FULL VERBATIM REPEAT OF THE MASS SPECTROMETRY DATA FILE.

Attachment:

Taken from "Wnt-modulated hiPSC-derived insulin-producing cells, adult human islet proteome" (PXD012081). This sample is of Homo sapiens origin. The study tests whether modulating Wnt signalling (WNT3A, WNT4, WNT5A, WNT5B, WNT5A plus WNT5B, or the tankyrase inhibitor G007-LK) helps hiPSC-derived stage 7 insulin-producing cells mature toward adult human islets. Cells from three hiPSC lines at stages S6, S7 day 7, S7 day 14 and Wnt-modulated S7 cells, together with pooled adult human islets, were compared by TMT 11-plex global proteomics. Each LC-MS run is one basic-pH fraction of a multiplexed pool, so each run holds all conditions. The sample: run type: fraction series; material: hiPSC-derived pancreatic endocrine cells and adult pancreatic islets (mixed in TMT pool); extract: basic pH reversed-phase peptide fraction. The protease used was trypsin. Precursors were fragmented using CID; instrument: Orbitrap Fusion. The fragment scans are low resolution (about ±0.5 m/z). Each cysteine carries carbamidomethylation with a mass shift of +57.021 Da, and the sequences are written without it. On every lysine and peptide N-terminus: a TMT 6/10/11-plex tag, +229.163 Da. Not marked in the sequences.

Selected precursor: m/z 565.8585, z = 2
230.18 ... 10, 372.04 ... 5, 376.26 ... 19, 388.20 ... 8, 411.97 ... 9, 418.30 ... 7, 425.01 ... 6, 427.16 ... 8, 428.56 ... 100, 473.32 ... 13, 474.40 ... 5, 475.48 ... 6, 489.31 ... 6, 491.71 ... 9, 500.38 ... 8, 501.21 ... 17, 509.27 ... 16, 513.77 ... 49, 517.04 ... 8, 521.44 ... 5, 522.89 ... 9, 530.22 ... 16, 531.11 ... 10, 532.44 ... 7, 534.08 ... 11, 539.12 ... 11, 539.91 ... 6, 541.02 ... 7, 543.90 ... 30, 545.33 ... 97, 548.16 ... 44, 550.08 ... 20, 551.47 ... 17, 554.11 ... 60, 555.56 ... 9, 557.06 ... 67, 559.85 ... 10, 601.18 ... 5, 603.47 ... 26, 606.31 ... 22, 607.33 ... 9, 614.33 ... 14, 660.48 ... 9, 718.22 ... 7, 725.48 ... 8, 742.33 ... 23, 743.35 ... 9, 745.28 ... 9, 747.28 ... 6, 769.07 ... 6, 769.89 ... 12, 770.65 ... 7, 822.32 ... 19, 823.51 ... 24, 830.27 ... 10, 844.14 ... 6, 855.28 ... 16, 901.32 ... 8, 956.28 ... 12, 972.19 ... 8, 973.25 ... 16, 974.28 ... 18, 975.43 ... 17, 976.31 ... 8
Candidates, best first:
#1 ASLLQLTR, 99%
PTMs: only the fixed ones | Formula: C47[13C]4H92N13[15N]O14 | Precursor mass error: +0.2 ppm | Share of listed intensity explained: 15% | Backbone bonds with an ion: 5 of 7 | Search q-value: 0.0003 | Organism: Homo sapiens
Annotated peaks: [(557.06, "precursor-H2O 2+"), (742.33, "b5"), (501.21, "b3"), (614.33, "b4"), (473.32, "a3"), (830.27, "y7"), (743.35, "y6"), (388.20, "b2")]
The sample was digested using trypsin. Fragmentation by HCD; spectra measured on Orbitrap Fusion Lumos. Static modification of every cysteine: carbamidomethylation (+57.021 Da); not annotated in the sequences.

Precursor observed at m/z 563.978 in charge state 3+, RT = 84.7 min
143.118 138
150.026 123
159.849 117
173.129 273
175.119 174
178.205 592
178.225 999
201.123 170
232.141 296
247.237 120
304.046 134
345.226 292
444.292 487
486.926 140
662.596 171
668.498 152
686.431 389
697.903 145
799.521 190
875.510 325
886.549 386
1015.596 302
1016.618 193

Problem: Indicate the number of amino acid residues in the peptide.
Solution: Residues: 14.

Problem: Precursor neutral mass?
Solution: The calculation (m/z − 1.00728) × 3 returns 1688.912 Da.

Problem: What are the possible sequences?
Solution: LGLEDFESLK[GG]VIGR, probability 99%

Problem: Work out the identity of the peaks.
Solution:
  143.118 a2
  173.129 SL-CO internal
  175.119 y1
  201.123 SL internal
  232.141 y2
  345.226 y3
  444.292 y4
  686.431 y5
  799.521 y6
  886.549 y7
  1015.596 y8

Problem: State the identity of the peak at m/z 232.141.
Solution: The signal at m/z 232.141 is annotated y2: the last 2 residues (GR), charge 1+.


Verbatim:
Taken from "Wnt-modulated hiPSC-derived insulin-producing cells, adult human islet proteome" (PXD012081). This sample is of Homo sapiens origin. The study tests whether modulating Wnt signalling (WNT3A, WNT4, WNT5A, WNT5B, WNT5A plus WNT5B, or the tankyrase inhibitor G007-LK) helps hiPSC-derived stage 7 insulin-producing cells mature toward adult human islets. Cells from three hiPSC lines at stages S6, S7 day 7, S7 day 14 and Wnt-modulated S7 cells, together with pooled adult human islets, were compared by TMT 11-plex global proteomics. Each LC-MS run is one basic-pH fraction of a multiplexed pool, so each run holds all conditions. The sample: run type: fraction series; material: hiPSC-derived pancreatic endocrine cells and adult pancreatic islets (mixed in TMT pool); extract: basic pH reversed-phase peptide fraction. The protease used was trypsin. Precursors were fragmented using CID; instrument: Orbitrap Fusion. The fragment scans are low resolution (about ±0.5 m/z). Each cysteine carries carbamidomethylation with a mass shift of +57.021 Da, and the sequences are written without it. On every lysine and peptide N-terminus: a TMT 6/10/11-plex tag, +229.163 Da. Not marked in the sequences.

Selected precursor: m/z 565.8585, z = 2
230.18 ... 10, 372.04 ... 5, 376.26 ... 19, 388.20 ... 8, 411.97 ... 9, 418.30 ... 7, 425.01 ... 6, 427.16 ... 8, 428.56 ... 100, 473.32 ... 13, 474.40 ... 5, 475.48 ... 6, 489.31 ... 6, 491.71 ... 9, 500.38 ... 8, 501.21 ... 17, 509.27 ... 16, 513.77 ... 49, 517.04 ... 8, 521.44 ... 5, 522.89 ... 9, 530.22 ... 16, 531.11 ... 10, 532.44 ... 7, 534.08 ... 11, 539.12 ... 11, 539.91 ... 6, 541.02 ... 7, 543.90 ... 30, 545.33 ... 97, 548.16 ... 44, 550.08 ... 20, 551.47 ... 17, 554.11 ... 60, 555.56 ... 9, 557.06 ... 67, 559.85 ... 10, 601.18 ... 5, 603.47 ... 26, 606.31 ... 22, 607.33 ... 9, 614.33 ... 14, 660.48 ... 9, 718.22 ... 7, 725.48 ... 8, 742.33 ... 23, 743.35 ... 9, 745.28 ... 9, 747.28 ... 6, 769.07 ... 6, 769.89 ... 12, 770.65 ... 7, 822.32 ... 19, 823.51 ... 24, 830.27 ... 10, 844.14 ... 6, 855.28 ... 16, 901.32 ... 8, 956.28 ... 12, 972.19 ... 8, 973.25 ... 16, 974.28 ... 18, 975.43 ... 17, 976.31 ... 8
Candidates, best first:
#1 ASLLQLTR, 99%
PTMs: only the fixed ones | Formula: C47[13C]4H92N13[15N]O14 | Precursor mass error: +0.2 ppm | Share of listed intensity explained: 15% | Backbone bonds with an ion: 5 of 7 | Search q-value: 0.0003 | Organism: Homo sapiens
Annotated peaks: [(557.06, "precursor-H2O 2+"), (742.33, "b5"), (501.21, "b3"), (614.33, "b4"), (473.32, "a3"), (830.27, "y7"), (743.35, "y6"), (388.20, "b2")]
The sample was digested using trypsin. Fragmentation by HCD; spectra measured on Orbitrap Fusion Lumos. Static modification of every cysteine: carbamidomethylation (+57.021 Da); not annotated in the sequences.

Precursor observed at m/z 563.978 in charge state 3+, RT = 84.7 min
143.118 138
150.026 123
159.849 117
173.129 273
175.119 174
178.205 592
178.225 999
201.123 170
232.141 296
247.237 120
304.046 134
345.226 292
444.292 487
486.926 140
662.596 171
668.498 152
686.431 389
697.903 145
799.521 190
875.510 325
886.549 386
1015.596 302
1016.618 193

Problem: Indicate the number of amino acid residues in the peptide.
Solution: Residues: 14.

Problem: Precursor neutral mass?
Solution: The calculation (m/z − 1.00728) × 3 returns 1688.912 Da.

Problem: What are the possible sequences?
Solution: LGLEDFESLK[GG]VIGR, probability 99%

Problem: Work out the identity of the peaks.
Solution:
  143.118 a2
  173.129 SL-CO internal
  175.119 y1
  201.123 SL internal
  232.141 y2
  345.226 y3
  444.292 y4
  686.431 y5
  799.521 y6
  886.549 y7
  1015.596 y8

Problem: State the identity of the peak at m/z 232.141.
Solution: The signal at m/z 232.141 is annotated y2: the last 2 residues (GR), charge 1+.